iOS vs. Android: Why Geeks Should Go Apple

*Before we proceed, I need to add a disclaimer: this whole post would be completely useless if you make your decisions predominantly on image (if you want an iPhone to look cool or you want an Android for geek cred, I can’t help you). *

Choosing a mobile operating system has become one of the most pivotal options for consumers everywhere. To make the choice easier, a rule of thumb has been that if you’re nerdy, you should own an Android and if you’re a technophobe (or the vast majority of people) you should just stay with iOS. But maybe it’s time to change that rule of thumb. As both companies have matured, they have shown tendencies that support an opposite measure. Before you go blasting, hear me out for a bit and I think I could change your mind.

The original line of thought was that Android, while less user friendly, allowed those looking to tinker with their devices to tinker away to their hearts content. iOS, on the other hand, was much more user friendly but was far more locked down. But thanks to Jailbreaking, iOS has become a much more the nerd’s tool. One big problem with Android is that there are so many different phones and versions of Android that no single device can build up a hacker community, and those that do are outshone within months. But iOS devices are updated in a timely manner so they all get the love and support they need from third party developers. iOS devices can be jailbroken in as little as a website visit and click of a button and once they’re jailbroken you can use Cydia to do everything from change the skin to downloading third party apps and even dual booting Android. In fact, some features (such as wireless syncing) became available on Cydia before getting baked into iOS. And if a new device, say an iPhone 4s, get exclusive apps that should be available across the board (*cough* Siri), then you can count on the developer community to make a port within a few weeks to a couple months.

That’s all fine and well, but if you’re an average Joe who doesn’t want to deal with jailbreaks and Cydia then all this means absolutely nothing to you. An Apple device is nothing but a waste of money in your hands; a beautiful waste of money but a waste nonetheless. With Android though, you can get a device that’s just as responsive for free. Plus, Android phones offer features that are more useful on a day-to-day basis such as full QWERTY keyboards. As for usability, Android has become more and more user-friendly with each and every iteration, and that’s about to ramp up with the upcoming release of Ice Cream Sandwich, Google’s OS. Sure, rooting isn’t as easy as jailbreaking and the hacker community is abysmal on a per-phone basis but what does that matter to the average person? Some of you might point out that Android’s appstore collection isn’t comparable to iOS’s and I would have to whole-heartedly agree with you there. But the average person doesn’t venture that far with Apps. Give them basic apps (Facebook, twitter, mail, maps) some games (Diner Dash, Angry Birds, Doodle Jump, etc.) and some camera apps and they’re more than perfectly content. Not everyone is jumping for the greatest VNC client or Plex app on his or her phone. Most people just want a phone that lets them check services and maybe waste time in the subway/bus or wherever.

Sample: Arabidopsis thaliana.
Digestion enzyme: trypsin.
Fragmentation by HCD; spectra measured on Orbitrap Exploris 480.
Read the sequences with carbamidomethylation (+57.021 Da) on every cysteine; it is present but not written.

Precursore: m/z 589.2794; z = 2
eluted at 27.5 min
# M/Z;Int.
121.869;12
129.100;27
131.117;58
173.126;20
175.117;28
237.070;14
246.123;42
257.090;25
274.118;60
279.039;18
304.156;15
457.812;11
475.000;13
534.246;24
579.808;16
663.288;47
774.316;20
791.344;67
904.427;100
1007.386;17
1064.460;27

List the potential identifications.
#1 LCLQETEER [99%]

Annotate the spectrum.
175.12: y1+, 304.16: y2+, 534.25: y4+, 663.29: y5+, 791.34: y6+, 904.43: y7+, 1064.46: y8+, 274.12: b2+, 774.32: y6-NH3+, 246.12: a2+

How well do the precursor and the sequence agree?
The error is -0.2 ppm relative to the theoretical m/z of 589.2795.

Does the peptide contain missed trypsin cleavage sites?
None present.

Again, if you’re a die-hard Android or Apple fan then this doesn’t apply to you since your mind is already made your mind up and nothing I can say is likely to change that. And, of course, there are going to be exception to this basic rule since not everyone fits nicely into a little mold. But, for the vast majority of phone users, this is a good guideline for choosing a mobile OS. I know not everyone will agree so I would like to hear your opinions in the comments section. Whether you think I’m brilliant or I’m spewing shit, just